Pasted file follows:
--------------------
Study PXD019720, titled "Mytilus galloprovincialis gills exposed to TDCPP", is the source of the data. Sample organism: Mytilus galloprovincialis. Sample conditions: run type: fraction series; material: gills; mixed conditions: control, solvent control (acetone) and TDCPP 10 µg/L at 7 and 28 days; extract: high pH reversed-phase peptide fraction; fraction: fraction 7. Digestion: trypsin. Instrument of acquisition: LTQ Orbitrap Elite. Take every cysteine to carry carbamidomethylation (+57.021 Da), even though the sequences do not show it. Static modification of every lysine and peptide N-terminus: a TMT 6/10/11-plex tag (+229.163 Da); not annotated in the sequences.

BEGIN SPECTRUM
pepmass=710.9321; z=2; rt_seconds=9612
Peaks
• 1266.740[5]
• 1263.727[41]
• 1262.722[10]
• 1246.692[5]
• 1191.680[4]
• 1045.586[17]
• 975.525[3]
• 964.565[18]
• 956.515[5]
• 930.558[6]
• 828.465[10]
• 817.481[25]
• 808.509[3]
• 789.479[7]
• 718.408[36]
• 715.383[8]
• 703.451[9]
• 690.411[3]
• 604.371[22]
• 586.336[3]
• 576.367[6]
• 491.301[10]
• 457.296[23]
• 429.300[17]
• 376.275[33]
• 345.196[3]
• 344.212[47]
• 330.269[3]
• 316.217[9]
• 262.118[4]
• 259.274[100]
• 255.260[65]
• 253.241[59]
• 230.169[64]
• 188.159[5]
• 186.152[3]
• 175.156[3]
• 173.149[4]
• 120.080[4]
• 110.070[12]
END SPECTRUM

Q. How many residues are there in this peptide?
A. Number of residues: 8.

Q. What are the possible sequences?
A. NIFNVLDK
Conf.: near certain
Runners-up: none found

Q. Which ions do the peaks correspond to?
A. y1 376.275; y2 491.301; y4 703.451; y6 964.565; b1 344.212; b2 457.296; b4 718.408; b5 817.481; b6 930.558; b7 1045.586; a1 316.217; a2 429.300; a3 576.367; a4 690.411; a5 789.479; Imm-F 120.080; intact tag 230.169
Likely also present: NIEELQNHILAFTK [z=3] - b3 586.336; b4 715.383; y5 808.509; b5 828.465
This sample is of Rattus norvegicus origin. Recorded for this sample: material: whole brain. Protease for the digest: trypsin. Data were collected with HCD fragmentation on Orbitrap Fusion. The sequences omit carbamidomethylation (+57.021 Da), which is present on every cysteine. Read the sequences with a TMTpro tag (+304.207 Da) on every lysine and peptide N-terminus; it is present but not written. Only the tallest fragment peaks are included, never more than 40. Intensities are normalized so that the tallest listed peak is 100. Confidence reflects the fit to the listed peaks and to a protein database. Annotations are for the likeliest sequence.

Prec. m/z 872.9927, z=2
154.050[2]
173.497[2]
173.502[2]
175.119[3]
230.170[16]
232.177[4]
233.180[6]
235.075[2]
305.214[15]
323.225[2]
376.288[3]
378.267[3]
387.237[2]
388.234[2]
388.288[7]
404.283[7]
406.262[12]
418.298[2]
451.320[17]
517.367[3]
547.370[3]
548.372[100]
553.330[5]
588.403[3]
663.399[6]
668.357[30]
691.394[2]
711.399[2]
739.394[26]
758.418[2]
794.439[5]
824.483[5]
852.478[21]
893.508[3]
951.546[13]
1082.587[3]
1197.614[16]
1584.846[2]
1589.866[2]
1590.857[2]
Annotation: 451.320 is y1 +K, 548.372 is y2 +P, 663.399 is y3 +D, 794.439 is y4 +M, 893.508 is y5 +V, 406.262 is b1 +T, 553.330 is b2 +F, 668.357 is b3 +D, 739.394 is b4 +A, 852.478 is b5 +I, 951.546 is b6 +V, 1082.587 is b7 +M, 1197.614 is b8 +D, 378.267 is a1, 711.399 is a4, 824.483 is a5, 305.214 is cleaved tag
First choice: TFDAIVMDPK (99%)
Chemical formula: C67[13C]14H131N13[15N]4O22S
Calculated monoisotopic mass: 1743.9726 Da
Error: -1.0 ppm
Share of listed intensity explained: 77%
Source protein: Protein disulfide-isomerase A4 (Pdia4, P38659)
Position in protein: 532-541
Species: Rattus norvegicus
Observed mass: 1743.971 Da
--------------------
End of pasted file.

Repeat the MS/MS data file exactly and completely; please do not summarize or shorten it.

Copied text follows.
Study PXD019720, titled "Mytilus galloprovincialis gills exposed to TDCPP", is the source of the data. Sample organism: Mytilus galloprovincialis. Sample conditions: run type: fraction series; material: gills; mixed conditions: control, solvent control (acetone) and TDCPP 10 µg/L at 7 and 28 days; extract: high pH reversed-phase peptide fraction; fraction: fraction 7. Digestion: trypsin. Instrument of acquisition: LTQ Orbitrap Elite. Take every cysteine to carry carbamidomethylation (+57.021 Da), even though the sequences do not show it. Static modification of every lysine and peptide N-terminus: a TMT 6/10/11-plex tag (+229.163 Da); not annotated in the sequences.

BEGIN SPECTRUM
pepmass=710.9321; z=2; rt_seconds=9612
Peaks
• 1266.740[5]
• 1263.727[41]
• 1262.722[10]
• 1246.692[5]
• 1191.680[4]
• 1045.586[17]
• 975.525[3]
• 964.565[18]
• 956.515[5]
• 930.558[6]
• 828.465[10]
• 817.481[25]
• 808.509[3]
• 789.479[7]
• 718.408[36]
• 715.383[8]
• 703.451[9]
• 690.411[3]
• 604.371[22]
• 586.336[3]
• 576.367[6]
• 491.301[10]
• 457.296[23]
• 429.300[17]
• 376.275[33]
• 345.196[3]
• 344.212[47]
• 330.269[3]
• 316.217[9]
• 262.118[4]
• 259.274[100]
• 255.260[65]
• 253.241[59]
• 230.169[64]
• 188.159[5]
• 186.152[3]
• 175.156[3]
• 173.149[4]
• 120.080[4]
• 110.070[12]
END SPECTRUM

Q. How many residues are there in this peptide?
A. Number of residues: 8.

Q. What are the possible sequences?
A. NIFNVLDK
Conf.: near certain
Runners-up: none found

Q. Which ions do the peaks correspond to?
A. y1 376.275; y2 491.301; y4 703.451; y6 964.565; b1 344.212; b2 457.296; b4 718.408; b5 817.481; b6 930.558; b7 1045.586; a1 316.217; a2 429.300; a3 576.367; a4 690.411; a5 789.479; Imm-F 120.080; intact tag 230.169
Likely also present: NIEELQNHILAFTK [z=3] - b3 586.336; b4 715.383; y5 808.509; b5 828.465
This sample is of Rattus norvegicus origin. Recorded for this sample: material: whole brain. Protease for the digest: trypsin. Data were collected with HCD fragmentation on Orbitrap Fusion. The sequences omit carbamidomethylation (+57.021 Da), which is present on every cysteine. Read the sequences with a TMTpro tag (+304.207 Da) on every lysine and peptide N-terminus; it is present but not written. Only the tallest fragment peaks are included, never more than 40. Intensities are normalized so that the tallest listed peak is 100. Confidence reflects the fit to the listed peaks and to a protein database. Annotations are for the likeliest sequence.

Prec. m/z 872.9927, z=2
154.050[2]
173.497[2]
173.502[2]
175.119[3]
230.170[16]
232.177[4]
233.180[6]
235.075[2]
305.214[15]
323.225[2]
376.288[3]
378.267[3]
387.237[2]
388.234[2]
388.288[7]
404.283[7]
406.262[12]
418.298[2]
451.320[17]
517.367[3]
547.370[3]
548.372[100]
553.330[5]
588.403[3]
663.399[6]
668.357[30]
691.394[2]
711.399[2]
739.394[26]
758.418[2]
794.439[5]
824.483[5]
852.478[21]
893.508[3]
951.546[13]
1082.587[3]
1197.614[16]
1584.846[2]
1589.866[2]
1590.857[2]
Annotation: 451.320 is y1 +K, 548.372 is y2 +P, 663.399 is y3 +D, 794.439 is y4 +M, 893.508 is y5 +V, 406.262 is b1 +T, 553.330 is b2 +F, 668.357 is b3 +D, 739.394 is b4 +A, 852.478 is b5 +I, 951.546 is b6 +V, 1082.587 is b7 +M, 1197.614 is b8 +D, 378.267 is a1, 711.399 is a4, 824.483 is a5, 305.214 is cleaved tag
First choice: TFDAIVMDPK (99%)
Chemical formula: C67[13C]14H131N13[15N]4O22S
Calculated monoisotopic mass: 1743.9726 Da
Error: -1.0 ppm
Share of listed intensity explained: 77%
Source protein: Protein disulfide-isomerase A4 (Pdia4, P38659)
Position in protein: 532-541
Species: Rattus norvegicus
Observed mass: 1743.971 Da